Chris also outlined this argument in more detail in an article he co-authored with Peter Collignon, Professor of Infectious Diseases and Microbiology from ANU in The Conversation - The flu vaccine is being oversold – it’s not that effective. Citing Cochrane reviews on preventing influenza, they conclude that when it comes to healthy adults, although the vaccine is effective in halving laboratory confirmed influenza, the absolute benefit is less impressive because the overall rate of infection in the population is low. They argue for greater focus on hygiene, masks and quarantine measures as ways to reduce infections.
The article sparked a debate among academics and lay readers, who took to the comments thread and social media to seek clarification and raise concerns that the coverage would dilute public health messages and possibly provide ammunition for anti-vaccination groups.
Reponses to/exchanges about The Conversation influenza piece
Allen Cheng, Professor in Infectious Diseases Epidemiology at Monash University, was quick to point to the important distinction between healthy adults and individuals who are at high risk. ‘I would hate to think that the take away message from this piece is that flu vaccine is useless,’ he wrote in a comprehensive post in the comment thread. ‘The national program, which provides free vaccine, aims to protect individuals who are at high risk (chronic illness, pregnant women, Indigenous Australians) from severe disease, and I’d urge readers to have this discussion with their GPs and specialists if they are in these groups.’
A few days later, Allen published a follow up article in The Conversation - Most people don’t benefit from vaccination, but we still need it to prevent infections - making a salient point about the broader public health aims and necessarily collective nature of immunisation programs. ‘A recent article in The Conversation questioned whether we should all get flu vaccinations given 99 people would have to go through vaccination for one case of flu to be prevented,’ he writes. ‘But this position ignores the purpose of immunisation programs: whole populations of people need to take part for just a small number to benefit.’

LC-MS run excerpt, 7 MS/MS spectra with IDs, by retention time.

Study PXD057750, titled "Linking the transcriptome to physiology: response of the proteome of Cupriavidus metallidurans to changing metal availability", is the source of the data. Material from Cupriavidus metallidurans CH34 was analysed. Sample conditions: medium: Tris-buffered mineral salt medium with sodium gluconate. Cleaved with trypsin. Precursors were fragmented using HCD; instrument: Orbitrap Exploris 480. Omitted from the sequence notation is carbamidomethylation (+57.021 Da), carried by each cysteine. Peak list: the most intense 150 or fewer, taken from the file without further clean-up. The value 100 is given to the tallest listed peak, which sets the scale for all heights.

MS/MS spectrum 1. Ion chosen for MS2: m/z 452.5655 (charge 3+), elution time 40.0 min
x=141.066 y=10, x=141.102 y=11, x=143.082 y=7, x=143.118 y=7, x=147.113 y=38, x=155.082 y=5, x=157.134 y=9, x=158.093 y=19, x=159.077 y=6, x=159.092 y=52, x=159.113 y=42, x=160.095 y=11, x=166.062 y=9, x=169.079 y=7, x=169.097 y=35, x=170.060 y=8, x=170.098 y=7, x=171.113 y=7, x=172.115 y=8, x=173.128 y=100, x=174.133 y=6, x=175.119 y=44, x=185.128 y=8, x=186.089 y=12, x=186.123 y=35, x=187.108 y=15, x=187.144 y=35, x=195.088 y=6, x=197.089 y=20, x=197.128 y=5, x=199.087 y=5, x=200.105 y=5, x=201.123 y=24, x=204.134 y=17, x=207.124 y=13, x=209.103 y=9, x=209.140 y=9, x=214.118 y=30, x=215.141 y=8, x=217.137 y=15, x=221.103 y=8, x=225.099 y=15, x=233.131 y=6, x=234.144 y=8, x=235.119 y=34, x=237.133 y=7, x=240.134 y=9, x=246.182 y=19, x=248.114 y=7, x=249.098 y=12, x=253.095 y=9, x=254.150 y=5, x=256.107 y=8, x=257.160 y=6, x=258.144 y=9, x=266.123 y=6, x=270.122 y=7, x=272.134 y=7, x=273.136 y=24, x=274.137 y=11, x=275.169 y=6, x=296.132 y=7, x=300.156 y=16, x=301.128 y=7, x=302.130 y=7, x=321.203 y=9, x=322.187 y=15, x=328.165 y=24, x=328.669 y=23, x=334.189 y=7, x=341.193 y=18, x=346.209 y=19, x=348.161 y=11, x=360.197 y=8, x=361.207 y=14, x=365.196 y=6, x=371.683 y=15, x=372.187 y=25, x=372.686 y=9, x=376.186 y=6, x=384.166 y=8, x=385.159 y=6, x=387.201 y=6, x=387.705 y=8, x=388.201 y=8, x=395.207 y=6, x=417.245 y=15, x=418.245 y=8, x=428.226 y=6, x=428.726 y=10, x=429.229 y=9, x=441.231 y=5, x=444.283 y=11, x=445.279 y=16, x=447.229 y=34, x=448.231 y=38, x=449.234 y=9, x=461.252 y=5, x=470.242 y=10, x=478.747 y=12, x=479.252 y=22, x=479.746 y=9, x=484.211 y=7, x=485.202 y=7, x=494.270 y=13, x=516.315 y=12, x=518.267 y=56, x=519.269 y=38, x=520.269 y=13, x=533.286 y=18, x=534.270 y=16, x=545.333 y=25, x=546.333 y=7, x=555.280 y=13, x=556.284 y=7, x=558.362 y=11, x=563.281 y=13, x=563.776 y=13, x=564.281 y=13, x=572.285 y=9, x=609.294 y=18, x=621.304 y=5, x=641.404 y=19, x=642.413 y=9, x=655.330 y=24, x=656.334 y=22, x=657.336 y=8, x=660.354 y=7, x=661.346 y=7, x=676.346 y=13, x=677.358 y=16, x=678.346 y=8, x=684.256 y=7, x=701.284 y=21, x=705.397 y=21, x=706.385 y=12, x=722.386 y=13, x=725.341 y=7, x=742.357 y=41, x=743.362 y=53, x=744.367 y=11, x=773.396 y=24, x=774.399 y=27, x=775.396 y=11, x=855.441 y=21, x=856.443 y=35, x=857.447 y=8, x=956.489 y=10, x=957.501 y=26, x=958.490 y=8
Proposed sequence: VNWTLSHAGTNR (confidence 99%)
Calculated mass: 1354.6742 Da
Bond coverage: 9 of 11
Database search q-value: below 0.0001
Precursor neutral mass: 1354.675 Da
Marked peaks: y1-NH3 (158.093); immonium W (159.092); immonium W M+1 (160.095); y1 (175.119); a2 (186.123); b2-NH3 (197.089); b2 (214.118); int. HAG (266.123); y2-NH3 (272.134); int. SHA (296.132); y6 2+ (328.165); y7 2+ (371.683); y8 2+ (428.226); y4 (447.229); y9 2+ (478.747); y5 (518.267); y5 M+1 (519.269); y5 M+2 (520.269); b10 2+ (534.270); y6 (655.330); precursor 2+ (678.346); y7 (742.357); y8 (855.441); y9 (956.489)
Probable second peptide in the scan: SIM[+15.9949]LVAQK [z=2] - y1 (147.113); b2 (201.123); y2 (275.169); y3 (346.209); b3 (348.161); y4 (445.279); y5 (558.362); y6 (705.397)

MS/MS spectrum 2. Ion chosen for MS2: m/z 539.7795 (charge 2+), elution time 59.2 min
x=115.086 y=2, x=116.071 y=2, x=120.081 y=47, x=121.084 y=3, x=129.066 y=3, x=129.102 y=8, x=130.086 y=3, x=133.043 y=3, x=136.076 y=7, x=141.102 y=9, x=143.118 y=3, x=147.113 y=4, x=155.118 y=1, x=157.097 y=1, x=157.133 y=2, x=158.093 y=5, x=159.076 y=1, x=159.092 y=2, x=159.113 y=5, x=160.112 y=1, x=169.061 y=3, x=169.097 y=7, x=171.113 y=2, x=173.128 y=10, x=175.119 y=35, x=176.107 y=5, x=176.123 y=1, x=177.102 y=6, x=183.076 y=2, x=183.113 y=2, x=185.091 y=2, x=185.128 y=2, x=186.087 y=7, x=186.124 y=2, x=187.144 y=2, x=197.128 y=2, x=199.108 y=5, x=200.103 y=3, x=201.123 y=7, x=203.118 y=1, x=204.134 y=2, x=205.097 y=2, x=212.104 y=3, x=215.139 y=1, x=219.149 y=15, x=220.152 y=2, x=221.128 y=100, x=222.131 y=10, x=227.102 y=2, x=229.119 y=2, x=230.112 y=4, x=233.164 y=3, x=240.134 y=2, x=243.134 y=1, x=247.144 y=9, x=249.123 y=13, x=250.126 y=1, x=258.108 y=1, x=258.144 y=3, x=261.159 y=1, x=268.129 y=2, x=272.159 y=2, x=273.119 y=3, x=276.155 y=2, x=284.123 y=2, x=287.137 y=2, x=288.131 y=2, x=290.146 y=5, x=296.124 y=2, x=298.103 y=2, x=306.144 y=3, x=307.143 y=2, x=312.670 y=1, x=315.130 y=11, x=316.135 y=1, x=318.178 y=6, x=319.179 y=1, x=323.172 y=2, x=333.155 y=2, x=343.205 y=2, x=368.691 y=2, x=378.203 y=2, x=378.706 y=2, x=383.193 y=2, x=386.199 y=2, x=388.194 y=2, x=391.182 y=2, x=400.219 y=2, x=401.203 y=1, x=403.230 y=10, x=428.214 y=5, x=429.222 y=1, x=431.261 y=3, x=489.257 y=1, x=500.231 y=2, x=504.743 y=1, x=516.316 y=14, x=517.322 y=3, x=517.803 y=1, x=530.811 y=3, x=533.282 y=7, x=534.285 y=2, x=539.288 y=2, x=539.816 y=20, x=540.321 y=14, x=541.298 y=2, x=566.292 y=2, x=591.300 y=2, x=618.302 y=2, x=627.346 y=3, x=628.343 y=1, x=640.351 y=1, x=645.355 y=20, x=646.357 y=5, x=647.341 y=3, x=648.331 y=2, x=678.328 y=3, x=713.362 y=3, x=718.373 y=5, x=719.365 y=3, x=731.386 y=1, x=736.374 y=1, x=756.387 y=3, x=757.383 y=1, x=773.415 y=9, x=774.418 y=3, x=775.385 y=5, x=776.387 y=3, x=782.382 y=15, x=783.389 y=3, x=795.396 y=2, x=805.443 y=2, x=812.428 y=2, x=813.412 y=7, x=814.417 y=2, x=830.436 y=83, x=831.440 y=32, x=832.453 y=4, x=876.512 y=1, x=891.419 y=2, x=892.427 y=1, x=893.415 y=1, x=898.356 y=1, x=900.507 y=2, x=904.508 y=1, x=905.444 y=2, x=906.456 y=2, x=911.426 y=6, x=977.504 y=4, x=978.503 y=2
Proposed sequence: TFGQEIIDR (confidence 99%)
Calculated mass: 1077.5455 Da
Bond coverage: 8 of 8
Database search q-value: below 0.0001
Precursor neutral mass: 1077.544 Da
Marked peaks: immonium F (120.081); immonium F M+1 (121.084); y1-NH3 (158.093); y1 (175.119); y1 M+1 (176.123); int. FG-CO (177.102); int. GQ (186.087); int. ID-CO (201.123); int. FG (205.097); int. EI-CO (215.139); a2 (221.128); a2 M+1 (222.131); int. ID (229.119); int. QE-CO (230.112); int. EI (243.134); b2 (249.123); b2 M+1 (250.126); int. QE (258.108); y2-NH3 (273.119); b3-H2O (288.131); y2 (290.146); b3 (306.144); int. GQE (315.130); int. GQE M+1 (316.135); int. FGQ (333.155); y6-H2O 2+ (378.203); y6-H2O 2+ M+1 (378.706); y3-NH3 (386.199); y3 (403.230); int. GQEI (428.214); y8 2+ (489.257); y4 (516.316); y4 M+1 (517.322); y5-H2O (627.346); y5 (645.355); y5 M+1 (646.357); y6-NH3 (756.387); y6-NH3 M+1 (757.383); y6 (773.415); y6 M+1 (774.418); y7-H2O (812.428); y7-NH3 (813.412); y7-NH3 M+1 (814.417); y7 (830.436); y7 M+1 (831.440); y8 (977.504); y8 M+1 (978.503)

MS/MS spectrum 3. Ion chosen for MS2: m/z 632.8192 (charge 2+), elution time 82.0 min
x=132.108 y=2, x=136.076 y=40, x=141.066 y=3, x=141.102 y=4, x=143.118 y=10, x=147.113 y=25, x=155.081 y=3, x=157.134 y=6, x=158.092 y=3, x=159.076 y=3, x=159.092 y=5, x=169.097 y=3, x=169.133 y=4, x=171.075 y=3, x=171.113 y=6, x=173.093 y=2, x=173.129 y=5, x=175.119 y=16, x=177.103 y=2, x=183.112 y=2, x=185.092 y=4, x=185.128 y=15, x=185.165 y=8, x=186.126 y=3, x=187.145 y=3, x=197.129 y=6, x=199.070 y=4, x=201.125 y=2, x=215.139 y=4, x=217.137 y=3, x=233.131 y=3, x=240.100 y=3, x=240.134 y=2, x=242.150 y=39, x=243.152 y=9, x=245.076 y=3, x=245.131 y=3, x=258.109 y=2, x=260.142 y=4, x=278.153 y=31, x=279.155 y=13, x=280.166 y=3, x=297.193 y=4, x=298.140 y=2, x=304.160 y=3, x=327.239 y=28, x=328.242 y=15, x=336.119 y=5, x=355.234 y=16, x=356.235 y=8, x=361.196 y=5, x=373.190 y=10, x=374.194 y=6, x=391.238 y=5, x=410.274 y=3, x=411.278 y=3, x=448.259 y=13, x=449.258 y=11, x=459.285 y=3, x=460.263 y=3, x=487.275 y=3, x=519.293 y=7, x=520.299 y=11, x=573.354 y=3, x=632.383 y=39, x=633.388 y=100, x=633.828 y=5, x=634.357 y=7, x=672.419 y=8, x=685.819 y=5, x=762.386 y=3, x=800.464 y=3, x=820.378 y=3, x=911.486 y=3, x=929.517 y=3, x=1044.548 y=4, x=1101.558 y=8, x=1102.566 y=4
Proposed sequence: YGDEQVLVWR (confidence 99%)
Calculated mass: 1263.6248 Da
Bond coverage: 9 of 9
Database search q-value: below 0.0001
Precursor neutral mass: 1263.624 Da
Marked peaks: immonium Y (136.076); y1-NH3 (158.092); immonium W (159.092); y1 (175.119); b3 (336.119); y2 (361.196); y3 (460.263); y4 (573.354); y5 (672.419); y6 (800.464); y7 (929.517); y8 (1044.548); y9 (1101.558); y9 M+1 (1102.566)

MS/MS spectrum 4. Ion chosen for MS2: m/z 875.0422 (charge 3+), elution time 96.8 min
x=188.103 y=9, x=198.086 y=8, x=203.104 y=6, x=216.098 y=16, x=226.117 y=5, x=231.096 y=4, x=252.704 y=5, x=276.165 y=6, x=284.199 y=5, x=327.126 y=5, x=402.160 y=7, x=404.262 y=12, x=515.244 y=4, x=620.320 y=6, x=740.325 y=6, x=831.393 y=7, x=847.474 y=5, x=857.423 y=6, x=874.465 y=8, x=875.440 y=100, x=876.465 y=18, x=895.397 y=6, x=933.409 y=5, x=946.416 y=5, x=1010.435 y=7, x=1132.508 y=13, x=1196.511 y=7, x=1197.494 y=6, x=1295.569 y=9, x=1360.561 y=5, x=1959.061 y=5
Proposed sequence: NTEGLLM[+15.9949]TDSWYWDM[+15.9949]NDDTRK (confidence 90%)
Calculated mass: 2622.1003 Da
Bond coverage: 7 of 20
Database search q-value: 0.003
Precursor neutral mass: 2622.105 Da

Pointing to examples from the HPV, meningococcal and the influenza immunisation programs, he concludes that ‘even if it seems as though many people are having to take part to prevent disease in a small proportion, this small proportion may represent hundreds or thousands of cases of disease in the community.’
Allen also sought to contextualise Chris’s comments on the possible rare side effects from flu vaccine, such as febrile convulsions in children and Guillain Barre Syndrome (GBS), saying not that there are no side effects from vaccines, but that the potential side effects of vaccines need to be weighed up against the benefit. ‘For example, GBS is a serious neurological complication of influenza vaccination as well as a number of different infections,’ he writes. ‘But studies have estimated the risk of this complication as being around one per million vaccination doses, which is much smaller than the risk of GBS following influenza infection (roughly one in 60,000 infections). And that’s before taking into account the benefit of preventing other complications of influenza.’
Others contributors to the comment thread on Chris’s original article raised concerns about referring to rare side effects at all, for fear they would be misquoted and used in wider anti-vaccination debates. ‘I have a nasty feeling this piece will be trumpeted by the anti-vaxxers as a good plausible reason not to innoculate their children against anything,’ one reader wrote and to which Chris replied: ‘Yes, I share this concern: just because one vaccine is not effective, it doesn’t mean they all are!’
This response crystallises a key issue, which is that it’s very difficult to have a nuanced debate when the topic in question is often framed or understood in black and white terms. And while community consensus remains an unlikely prospect, one thing is clear: high-quality summaries of Cochrane evidence can play a significant part in shaping the debate and informing decision-making.